How gKetoC alleviates intestinal inflammation

Posted: 10 May 2024 | | No comments yet

Through in vitro and in vivo models, researchers find a mechanism by which bacteria-generated fatty acids regulate immune responses.

Gut microbiome

Researchers at the Tokyo University of Science, led by Dr Chiharu Nishiyama have conducted a series of experiments using both in vitro and in vivo mouse models to understand how bacteria-generated fatty acids (FAs) regulate immune responses.

Intestinal microbiota plays a crucial role in digestion and maintenance of overall health, as they metabolise dietary components into beneficial fatty acids (FAs), supporting metabolism and maintaining host body homeostasis. Metabolites originating from polyunsaturated fatty acids (PUFAs), influenced by gut microbes like Lactobacillus plantarum, exhibit powerful effects on inflammation and immune responses. Therefore, manipulating gut bacteria and their metabolites offers promise for treating metabolic and inflammatory disorders, but the exact mechanisms controlling the immunomodulatory properties of microbe-derived metabolites are unknown.

Dr Nishiyama explained: “PUFAs undergo metabolic transformations such as hydroxylation and saturation by enzymes possessed by intestinal bacteria. In recent years, a variety of beneficial physiological effects have been discovered for these intestinal bacterial metabolites. In this study, we have investigated the activity of multiple FA metabolites using mouse-derived immune cells.”

Investigating molecular mechanisms

The scientists used antigen-stimulated spleen cells to prompt an enhanced immune response. They then investigated the impacts of different PUFA derivatives, focusing on metabolites of linoleic acid (LA). Their findings showed that KetoC, αKetoC, gKetoA, and gKetoC (enon derivatives of LA) notably reduced the levels of interleukin 2 (IL-2), a protein that initiates the expansion of immune cells and inflammation.

However, the original PUFAs in their unconverted form did not have the same immunosuppressive effects, emphasising the essential role of bacterial conversion in activating their immunomodulatory properties. Also, the team saw that the enon FAs suppressed prolonged T-cell proliferation and dendritic cell activation, which can result in inflammation and autoimmune diseases. This anti-inflammatory effect was most definite with gKetoC. Therefore, they aimed to elucidate the molecular mechanisms by which gKetoC applied its immunosuppressive effects.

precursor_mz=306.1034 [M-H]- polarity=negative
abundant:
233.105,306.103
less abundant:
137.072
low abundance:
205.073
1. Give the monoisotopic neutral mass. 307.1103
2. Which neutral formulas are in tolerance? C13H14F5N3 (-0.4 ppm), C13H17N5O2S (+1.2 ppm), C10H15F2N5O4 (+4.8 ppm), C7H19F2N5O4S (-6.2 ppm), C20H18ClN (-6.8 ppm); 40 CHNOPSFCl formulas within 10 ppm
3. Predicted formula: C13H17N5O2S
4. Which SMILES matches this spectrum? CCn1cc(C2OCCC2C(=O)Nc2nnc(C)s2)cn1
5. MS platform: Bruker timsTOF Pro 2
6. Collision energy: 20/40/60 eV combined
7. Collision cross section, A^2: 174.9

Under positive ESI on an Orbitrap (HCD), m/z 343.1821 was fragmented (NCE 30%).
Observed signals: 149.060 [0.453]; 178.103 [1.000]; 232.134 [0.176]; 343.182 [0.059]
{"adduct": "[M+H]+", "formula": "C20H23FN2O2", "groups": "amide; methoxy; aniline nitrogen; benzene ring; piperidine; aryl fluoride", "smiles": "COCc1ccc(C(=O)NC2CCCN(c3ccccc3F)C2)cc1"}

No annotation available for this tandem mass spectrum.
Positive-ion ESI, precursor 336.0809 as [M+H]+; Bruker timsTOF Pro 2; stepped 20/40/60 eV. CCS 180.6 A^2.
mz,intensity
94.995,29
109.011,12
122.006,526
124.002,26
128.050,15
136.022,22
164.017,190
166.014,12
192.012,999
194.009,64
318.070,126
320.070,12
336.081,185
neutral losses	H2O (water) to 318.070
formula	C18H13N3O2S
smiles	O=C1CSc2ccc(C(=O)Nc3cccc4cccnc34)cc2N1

Previous studies have shown the involvement of G protein-coupled receptors (GPCRs) and the transcription factor, NRF2, in antioxidant responses, which are mediated by numerous FA metabolites. However, the involvement of GPCRs and NRF2 in the effects of gKetoC in dendritic cells remained elusive. By assessing the levels of inflammatory cytokines released from antigen-stimulated and gKetoC-treated dendritic cells, the scientists clarified the role of these proteins in gKetoC-mediated immune responses.

The findings indicated that gKetoC stimulated the NRF2 signalling pathway, which suppressed the production of inflammatory cytokines. GPCR-signalling inhibited inflammatory cytokine production in dendritic cells in an NRF2-dependent manner, revealing a potential molecular axis governing the immunomodulatory effects of gKetoC.

gKetoC treatment

The researchers used a mouse model of inflammatory bowel disease (IBD) to further validate their results in vivo, examining immune and inflammatory responses by involving gKetoC treatment. gKetoC treatment significantly reduced fibrosis-induced tissue damage in the colon, reduced colitis-induced weight loss, and improved stool scores. Additionally, the treated mice demonstrated decreased epithelial cell disruption and ulcers, along with reduced infiltration of immune cells and lower serum levels of inflammatory factors. The models deficient in NRF2 showed substantial restoration of colitis-induced tissue damage after gKetoC treatment.

More research is required to understand the interplay between gKetoC, GPCR-signalling, and the NRF2 pathway, and uncover other potential targets of gKetoC. Dr Nishiyama concluded: “Our findings demonstrate that the compounds of dietary oils are converted into useful metabolites with anti-inflammatory effects by gut bacteria. By conducting detailed analyses at the individual, cellular, and genetic levels, we hope to understand how the food we eat daily influences the function of immune cells, and how these effects can be targeted for the prevention and mitigation of inflammatory diseases.”

The team believes that these developments could aid the identification and development of compounds that can prevent or alleviate immune related diseases.

This study was published in Frontiers in Immunology.